Yunnan aims to get more and more tourists

Trip Start Jan 30, 2007
Trip End Dec 31, 2011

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Flag of China  , Yunnan,
Tuesday, February 17, 2009

I once worked for a national tourism agency which had as its main aim and its benchmark, to increase the number of tourists each year. In fact, their goal was to have more overseas visitors than residents.

After a while they realised that quantity is not the same as quality.
You see, having a whole lot of tourists places extra strain on certain places, particularly those with little infrastructure to cope with the influx of guests. And also there's little chance to get 'users-paying'.

What's more, having lots of tourists also detracts from the experience. Afterall, if you travel half way around the globe, you don't want or expect to be rubbing shoulders with your fellow countrymen and women.

Here in Yunnan we had two things happen this week:
a new airport
a goal of doubling tourist numbers

OK, three if you count a new airline starting up.

The airport, for sure, has some historical value for foreigners. Tengchong is close to Myanmar, and also a key location for the US Flying Tigers, volunteers who helped China fight against those awful Japs in WWII.

There's also the travel time, cut from 10 hours from Kunming to 50 minutes by plane.

Not cheap though:
"The 476-million-yuan (69 million U.S. dollars) Camel Peak Airport is able to handle 480,000 passengers and 2,100 tons of cargo per year, and it is expected to handle as many as 295,000 passengers in 2009.
The site of the airport was in Camel Peak Village, about 12 kilometers from the Tengchong county seat. In 2008, Tengchong received 2.88 million tourists.
Camel Peak Village is closely associated with the Tigers and the famous Camel Peak Aviation Route across the Himalayas which was called the "death route." It was used to deliver urgently needed military supplies more than 60 years ago.
The Tigers were a band of volunteer U.S. military men sent in secret to Asia by President Franklin D. Roosevelt before the United States entered World War II. They joined an air force organized for China by Claire Lee Chennault, a retired U.S. Army colonel."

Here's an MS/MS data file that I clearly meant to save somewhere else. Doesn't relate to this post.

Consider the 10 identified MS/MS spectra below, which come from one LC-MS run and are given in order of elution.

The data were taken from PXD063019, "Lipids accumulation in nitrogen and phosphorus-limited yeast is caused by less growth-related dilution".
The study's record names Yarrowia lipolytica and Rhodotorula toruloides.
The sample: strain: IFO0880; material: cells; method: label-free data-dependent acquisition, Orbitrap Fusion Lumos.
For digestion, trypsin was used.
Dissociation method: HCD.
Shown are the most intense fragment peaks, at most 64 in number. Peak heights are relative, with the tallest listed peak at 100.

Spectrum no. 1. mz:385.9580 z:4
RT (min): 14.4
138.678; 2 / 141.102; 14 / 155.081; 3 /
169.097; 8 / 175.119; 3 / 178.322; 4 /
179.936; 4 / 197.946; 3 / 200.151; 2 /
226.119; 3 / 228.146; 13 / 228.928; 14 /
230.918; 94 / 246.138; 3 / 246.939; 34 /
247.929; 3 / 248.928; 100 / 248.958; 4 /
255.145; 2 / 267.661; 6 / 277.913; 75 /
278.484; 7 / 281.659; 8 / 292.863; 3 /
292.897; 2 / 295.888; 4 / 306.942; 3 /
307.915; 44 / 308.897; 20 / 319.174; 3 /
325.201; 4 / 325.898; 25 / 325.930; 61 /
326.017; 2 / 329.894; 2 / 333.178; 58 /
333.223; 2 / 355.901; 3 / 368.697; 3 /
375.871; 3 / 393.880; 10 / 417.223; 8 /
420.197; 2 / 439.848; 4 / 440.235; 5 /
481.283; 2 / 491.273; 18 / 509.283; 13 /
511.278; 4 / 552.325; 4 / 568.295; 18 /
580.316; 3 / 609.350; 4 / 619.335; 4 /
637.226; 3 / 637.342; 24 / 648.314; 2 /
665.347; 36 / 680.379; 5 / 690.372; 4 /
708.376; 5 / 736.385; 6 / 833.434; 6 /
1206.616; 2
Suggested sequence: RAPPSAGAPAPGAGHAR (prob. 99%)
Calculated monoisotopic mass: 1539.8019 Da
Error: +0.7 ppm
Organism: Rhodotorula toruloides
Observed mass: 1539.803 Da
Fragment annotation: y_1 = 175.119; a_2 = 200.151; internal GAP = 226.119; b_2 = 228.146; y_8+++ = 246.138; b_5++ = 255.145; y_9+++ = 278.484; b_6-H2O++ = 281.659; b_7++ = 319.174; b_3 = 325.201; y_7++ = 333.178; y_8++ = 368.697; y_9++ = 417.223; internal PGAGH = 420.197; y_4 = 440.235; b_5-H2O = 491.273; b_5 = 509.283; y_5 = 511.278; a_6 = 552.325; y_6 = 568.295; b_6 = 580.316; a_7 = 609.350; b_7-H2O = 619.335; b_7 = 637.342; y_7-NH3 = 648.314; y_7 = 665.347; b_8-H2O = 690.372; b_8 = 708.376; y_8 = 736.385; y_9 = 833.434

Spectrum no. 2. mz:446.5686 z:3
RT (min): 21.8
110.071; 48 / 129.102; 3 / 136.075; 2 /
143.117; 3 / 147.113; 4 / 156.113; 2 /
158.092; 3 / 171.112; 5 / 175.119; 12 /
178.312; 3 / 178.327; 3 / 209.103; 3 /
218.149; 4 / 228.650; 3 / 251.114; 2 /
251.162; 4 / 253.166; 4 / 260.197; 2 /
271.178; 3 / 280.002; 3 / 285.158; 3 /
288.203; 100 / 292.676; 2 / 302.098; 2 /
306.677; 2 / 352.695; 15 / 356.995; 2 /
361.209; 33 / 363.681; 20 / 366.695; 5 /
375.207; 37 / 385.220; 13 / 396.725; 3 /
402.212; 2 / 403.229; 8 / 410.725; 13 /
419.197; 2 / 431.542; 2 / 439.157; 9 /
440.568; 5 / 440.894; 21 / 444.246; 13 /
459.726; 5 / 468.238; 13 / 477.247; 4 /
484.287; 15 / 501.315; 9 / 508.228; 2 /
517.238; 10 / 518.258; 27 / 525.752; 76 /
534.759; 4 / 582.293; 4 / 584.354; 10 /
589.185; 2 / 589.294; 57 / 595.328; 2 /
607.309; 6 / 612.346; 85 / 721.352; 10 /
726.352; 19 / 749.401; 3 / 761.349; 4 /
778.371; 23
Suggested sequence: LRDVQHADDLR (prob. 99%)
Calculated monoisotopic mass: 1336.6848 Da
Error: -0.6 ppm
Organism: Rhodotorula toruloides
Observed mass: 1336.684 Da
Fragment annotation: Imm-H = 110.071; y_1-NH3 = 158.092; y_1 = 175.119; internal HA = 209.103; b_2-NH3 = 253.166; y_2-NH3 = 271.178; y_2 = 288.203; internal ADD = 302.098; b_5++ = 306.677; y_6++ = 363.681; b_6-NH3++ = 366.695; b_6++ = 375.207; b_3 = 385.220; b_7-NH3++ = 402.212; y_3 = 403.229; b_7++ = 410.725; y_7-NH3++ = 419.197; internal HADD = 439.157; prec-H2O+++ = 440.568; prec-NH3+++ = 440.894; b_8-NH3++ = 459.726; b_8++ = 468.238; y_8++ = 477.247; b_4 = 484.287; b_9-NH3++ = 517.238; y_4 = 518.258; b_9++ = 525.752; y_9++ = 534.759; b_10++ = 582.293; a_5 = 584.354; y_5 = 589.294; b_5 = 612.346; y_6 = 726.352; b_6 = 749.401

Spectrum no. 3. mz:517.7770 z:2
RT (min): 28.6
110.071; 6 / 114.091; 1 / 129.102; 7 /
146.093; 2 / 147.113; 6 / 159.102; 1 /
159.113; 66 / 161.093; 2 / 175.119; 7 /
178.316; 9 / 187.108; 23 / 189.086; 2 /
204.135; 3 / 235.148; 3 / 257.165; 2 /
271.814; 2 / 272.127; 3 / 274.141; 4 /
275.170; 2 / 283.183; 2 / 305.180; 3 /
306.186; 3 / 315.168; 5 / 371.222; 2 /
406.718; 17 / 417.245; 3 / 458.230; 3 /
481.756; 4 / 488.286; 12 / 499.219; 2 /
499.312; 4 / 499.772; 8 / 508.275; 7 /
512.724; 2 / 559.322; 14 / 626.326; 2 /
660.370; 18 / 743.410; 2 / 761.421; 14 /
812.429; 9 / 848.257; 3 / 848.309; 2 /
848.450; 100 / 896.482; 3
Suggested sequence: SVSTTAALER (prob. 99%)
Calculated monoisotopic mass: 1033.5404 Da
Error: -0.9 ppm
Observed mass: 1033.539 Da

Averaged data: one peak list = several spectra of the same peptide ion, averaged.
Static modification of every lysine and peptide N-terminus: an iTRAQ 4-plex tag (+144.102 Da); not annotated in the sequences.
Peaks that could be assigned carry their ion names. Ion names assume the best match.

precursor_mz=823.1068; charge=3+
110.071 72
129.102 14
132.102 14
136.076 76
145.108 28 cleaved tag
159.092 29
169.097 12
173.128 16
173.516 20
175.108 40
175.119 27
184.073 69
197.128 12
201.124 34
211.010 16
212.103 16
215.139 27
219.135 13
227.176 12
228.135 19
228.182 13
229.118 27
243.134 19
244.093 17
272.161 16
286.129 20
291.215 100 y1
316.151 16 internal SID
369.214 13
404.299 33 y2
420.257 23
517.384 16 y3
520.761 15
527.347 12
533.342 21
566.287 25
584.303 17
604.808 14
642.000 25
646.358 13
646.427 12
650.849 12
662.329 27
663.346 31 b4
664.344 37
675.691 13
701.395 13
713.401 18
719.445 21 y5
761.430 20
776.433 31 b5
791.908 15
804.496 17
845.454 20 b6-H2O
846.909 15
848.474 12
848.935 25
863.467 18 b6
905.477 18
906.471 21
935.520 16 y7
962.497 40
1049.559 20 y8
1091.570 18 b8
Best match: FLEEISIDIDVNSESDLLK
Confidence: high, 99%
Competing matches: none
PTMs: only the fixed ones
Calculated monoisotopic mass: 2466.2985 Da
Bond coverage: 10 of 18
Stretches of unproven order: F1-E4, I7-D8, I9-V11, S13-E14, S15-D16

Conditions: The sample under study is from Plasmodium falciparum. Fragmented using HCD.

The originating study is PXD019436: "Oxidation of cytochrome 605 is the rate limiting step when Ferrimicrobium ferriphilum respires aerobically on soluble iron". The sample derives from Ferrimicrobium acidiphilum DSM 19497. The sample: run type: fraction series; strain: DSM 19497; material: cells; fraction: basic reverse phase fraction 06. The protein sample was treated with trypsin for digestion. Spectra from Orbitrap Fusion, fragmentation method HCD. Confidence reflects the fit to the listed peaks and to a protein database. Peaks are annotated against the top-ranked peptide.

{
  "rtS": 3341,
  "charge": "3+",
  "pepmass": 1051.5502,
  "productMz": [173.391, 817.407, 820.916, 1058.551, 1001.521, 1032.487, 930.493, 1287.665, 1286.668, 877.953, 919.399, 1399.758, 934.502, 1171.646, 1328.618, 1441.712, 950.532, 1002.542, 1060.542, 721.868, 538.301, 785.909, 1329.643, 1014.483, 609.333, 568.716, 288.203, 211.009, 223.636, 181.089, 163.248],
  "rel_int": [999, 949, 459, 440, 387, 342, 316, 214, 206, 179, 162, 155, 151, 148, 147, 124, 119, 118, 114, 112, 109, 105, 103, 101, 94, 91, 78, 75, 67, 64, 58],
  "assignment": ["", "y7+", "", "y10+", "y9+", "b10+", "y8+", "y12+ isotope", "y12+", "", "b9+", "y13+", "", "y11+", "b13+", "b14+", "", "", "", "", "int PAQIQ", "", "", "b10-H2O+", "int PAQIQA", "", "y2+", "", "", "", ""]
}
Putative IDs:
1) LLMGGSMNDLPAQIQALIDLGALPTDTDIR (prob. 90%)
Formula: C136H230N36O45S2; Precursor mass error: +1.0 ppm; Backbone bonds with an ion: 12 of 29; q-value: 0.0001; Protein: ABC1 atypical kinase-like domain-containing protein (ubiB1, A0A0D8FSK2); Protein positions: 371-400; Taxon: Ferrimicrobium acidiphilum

On the same day the airport opened, Yunnan's tourism chief announced overseas visitors were up 13% from 2007. Last year Yunnan got 2.5 million visitors from overseas.

Here's what he told China Daily:

Yu Dingcheng, the provincial tourism bureau director, told China Daily in an exclusive interview that he "intends to double that figure" in the near future to turn Yunnan into a hub for international travelers.

"Tourism has become a pillar industry of Yunnan," he said, adding that some 100 million trips, domestic and international, were made to the province in 2008, bringing in a revenue of 66.3 billion yuan ($9.9 billion).

Though already well-known in foreign countries for its World Heritage site, Old Lijiang Town, which is the world's deepest canyon, and other attractions like the Tiger Leaping Gorge and Shangri-La, Yu said the province wanted to expand its fame by making "a capital of recreation" out of it, with a slogan that reads: "Colorful Yunnan, Tourism Paradise of the World".

"We are aiming to attract 2.62 million overseas visitors this year, up 5.9 percent from 2008," he said.

Governor Qin Guangrong said last week that the province, known for its diversified culture comprising of 26 ethnic groups - the maximum for a Chinese province - should strive to see "110 million trips by domestic and international tourists in 2009, with an estimated cash revenue of 73 billion yuan".

"We want to attract more overseas tourists this year by nurturing new tourism products catering their needs, expanding promotion abroad and improving online publicity," Yu said.

He said more travel agencies will be encouraged to promote the new products, and scenic locations in major markets like Hong Kong, Macao and Southeast Asia.

"Moreover, we will better promote Yunnan online, as the Internet is now the most convenient channel for publicity.

"We will be happy to call Yunnan, a destination of international travelers, when we get at least 5 million overseas visitors a year," he said.

The tourism chief said they had termed 2009 as the "Year of Online Promotion" for the province's tourism sector, with online audio and visual documentation.

"I am sure we can better promote tourism via the Internet," Yu said.

The provincial government has allocated 5 million yuan as a special fund to award outstanding units and individuals who contribute to the expansion of Yunnan's tourism market this year, he said.

While tourism can benefit local communities, much of the development in Yunnan doesn't. It is either controlled by government, or by greedy bastards from other places. Already you get rich Chinese and foreigners forking out for a meal what farmers earn in a year.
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